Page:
 Given the viewing distance, the complexity of the view and the now intervening streetscape elements, we concur with the applicant and TAG that the effect on the Willeston viewshaft is minor.

 The applicant acknowledges that the redevelopment will not create new direct views to the water. We note that with the harbour promenade sited some 2.5m above water’s edge, there will only ever be opportunities for distant harbour views. In this respect, the Chinese Garden will not restrict views of the harbour from the city.

 We appreciate the concerns Wellington residents show for their waterfront and its existing vegetation. Overall we note that like the issue of sunlight in the park, there will not be many more or fewer trees but rather a redistribution of existing trees, with the notable removal of the Norfolk Island pines.

 Overall we agree that the issue of accessibility needs further scrutiny as the project progresses through detailed design. This is to ensure that path widths and surfaces facilitate accessibility through the park and that there is at least one accessible route through the garden.

 We accept that the walled garden not only replaces the shelter of the
amphitheatre but introduces a range of sheltered and small scale spaces that will provide additional amenity for the park users. Overall we consider the closure of the Chinese Garden at night to be an acceptable loss of access to a small area of Frank Kitts Park and waterfront open space. This is also at a time when there is a lower levels of activity on the waterfront.

 We find that the changes in shading effects will be less than minor. Shading will not affect the use and enjoyment of the park and potentially will provide additional amenity in the form of shady, sheltered areas within the Chinese Garden for users of the park over summer.

 There was agreement that there will be a change in the wind conditions with the proposal in place and there will still be areas of the reconfigured park where park users can be provided with shelter. In our view we agree with the views of both wind advisers that users will adapt and find other areas within the redeveloped park in which to find shelter from the wind.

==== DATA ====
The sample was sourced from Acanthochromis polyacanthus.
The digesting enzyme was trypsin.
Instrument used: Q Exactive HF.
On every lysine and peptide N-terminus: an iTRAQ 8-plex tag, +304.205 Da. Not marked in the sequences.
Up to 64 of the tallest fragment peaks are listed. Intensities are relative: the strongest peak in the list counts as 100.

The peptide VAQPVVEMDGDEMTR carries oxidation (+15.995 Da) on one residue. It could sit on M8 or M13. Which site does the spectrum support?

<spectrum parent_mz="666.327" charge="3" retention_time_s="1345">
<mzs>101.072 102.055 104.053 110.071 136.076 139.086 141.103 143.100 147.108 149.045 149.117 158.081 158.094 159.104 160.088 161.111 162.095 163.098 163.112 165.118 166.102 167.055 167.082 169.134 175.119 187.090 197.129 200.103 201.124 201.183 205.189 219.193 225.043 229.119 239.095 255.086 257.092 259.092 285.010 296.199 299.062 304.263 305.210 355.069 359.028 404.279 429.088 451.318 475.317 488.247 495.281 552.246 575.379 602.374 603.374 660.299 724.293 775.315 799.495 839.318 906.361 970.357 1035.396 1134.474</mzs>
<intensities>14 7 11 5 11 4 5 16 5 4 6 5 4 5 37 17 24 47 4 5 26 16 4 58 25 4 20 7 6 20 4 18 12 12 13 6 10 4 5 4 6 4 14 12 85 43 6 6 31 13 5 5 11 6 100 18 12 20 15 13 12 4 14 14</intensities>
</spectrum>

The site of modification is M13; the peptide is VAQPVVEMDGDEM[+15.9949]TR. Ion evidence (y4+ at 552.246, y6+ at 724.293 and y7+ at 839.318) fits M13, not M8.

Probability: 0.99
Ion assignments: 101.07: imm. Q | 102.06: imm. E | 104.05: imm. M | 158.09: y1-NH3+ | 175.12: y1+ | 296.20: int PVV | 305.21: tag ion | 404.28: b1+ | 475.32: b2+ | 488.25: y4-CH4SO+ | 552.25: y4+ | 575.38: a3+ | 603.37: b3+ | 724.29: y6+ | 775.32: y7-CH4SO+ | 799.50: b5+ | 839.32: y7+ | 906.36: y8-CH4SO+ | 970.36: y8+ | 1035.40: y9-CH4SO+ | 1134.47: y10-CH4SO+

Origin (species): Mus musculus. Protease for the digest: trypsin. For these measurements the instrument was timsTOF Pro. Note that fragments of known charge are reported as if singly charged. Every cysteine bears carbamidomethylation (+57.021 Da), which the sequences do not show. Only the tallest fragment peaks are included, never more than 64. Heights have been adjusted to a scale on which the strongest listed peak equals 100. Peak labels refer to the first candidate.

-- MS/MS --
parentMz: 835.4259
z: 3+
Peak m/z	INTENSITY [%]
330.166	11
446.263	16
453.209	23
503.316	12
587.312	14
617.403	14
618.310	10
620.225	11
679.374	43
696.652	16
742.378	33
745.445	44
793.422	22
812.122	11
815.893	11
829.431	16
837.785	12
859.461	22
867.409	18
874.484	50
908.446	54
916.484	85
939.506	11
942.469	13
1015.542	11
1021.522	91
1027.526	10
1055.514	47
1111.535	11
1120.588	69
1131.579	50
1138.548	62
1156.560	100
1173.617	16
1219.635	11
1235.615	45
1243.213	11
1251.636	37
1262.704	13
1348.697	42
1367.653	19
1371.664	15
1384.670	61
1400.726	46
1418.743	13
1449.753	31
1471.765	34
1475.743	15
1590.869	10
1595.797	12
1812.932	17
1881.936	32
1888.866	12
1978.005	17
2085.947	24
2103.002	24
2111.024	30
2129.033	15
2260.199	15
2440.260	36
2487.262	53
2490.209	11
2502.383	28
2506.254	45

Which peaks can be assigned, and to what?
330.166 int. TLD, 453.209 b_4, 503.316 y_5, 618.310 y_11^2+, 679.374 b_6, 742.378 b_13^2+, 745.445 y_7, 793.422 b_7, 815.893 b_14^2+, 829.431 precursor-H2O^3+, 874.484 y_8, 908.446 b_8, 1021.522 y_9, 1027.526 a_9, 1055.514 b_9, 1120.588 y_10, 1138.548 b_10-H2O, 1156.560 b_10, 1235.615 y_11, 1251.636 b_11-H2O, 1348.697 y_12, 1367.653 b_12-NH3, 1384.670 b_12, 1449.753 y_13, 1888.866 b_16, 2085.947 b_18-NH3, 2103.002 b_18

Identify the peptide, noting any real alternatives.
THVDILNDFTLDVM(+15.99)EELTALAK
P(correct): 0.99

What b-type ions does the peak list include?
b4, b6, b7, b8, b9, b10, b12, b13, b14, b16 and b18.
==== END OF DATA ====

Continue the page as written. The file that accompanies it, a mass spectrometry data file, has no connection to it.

 We were advised that there is no intention of changing any existing
arrangements that apply to the weekend market and that construction could be
managed to avoid undue disruption.

 We are satisfied that interested parties have had the opportunity to express their views prior to the application being submitted including at the time of consideration of the design brief. While consultation is not mandatory it is commonplace where there is the potential for adverse effects. Importantly this hearing is a further way that groups or individuals can express a differing view on the proposal from the initial design principles through to detailed design.

 Neither the NZCPS nor the RPS are particularly determinative in respect of
whether this proposal is consistent with the higher order planning framework. The proposal is considered to be consistent with the policy instruments that apply. We accept the applicants view that if positive effects are recognised and adverse effects are acceptable that there is no policy barrier to approval of the application.

 Our view is that the proposal is broadly but not entirely consistent with the Wellington Waterfront Framework document but this is not fatal to the application.

 Overall we have with some exceptions accepted that the conditions recommended by the applicant and WCC are fit for purpose.

 In the context of Part 2 of the Act there is a clear overall judgement to be made between the effects identified by submitters and the proposal from the applicant. We are satisfied that as long as the conditions are observed by the applicant, with monitoring and review where required, that the proposal represents the sustainable management purpose of the Act.

 We therefore grant the application for the redevelopment of Frank Kitts Park including the construction of buildings and structures and associated earthworks subject to the conditions contained in Appendix 1 to this decision.

Read also:
A $5m mistake
Losing another view
Not a good idea


  1. Marion Leader, 11. November 2016, 19:07

    So the Council’s advisors say that the Chinese Garden is “provocatively sited,” yet the decision does not give any reasons for locking it up at night which seems to be contrary to the Waterfront Framework and probably lots of other things.

  2. JC, 11. November 2016, 19:55


  3. Rumpole, 11. November 2016, 23:10

    The seagulls will be annoyed without an amphitheatre. There’s nothing worse than an angry seagull losing its dinner table. I’ll have Hilda make more sandwiches to keep them happy.

  4. Ben, 12. November 2016, 13:53

    I think a Chinese garden will be a great asset for the city . . . but not on the waterfront. There are not enough open views of the waterfront from the city now.

  5. Michael Gibson, 14. September 2017, 13:09

    The Memorandum of Understanding about having a Chinese garden in Frank Kitts Park was signed in Auckland nearly three years ago and aimed at building in 2015. The Wellington Chinese Garden Society were committed to contributing $5,000,000 but (at the last count) had only raised $35,000. Apparently more than half the Councillors and half Wellington’s Chinese community are opposed to proceeding with the project which makes it a pity that the Mayor is still employing lawyers to promote the whole thing. Could somebody ask him why?

  6. Tommy, 14. September 2017, 13:28

    Surely National is not the only group with Chinese “spy” training?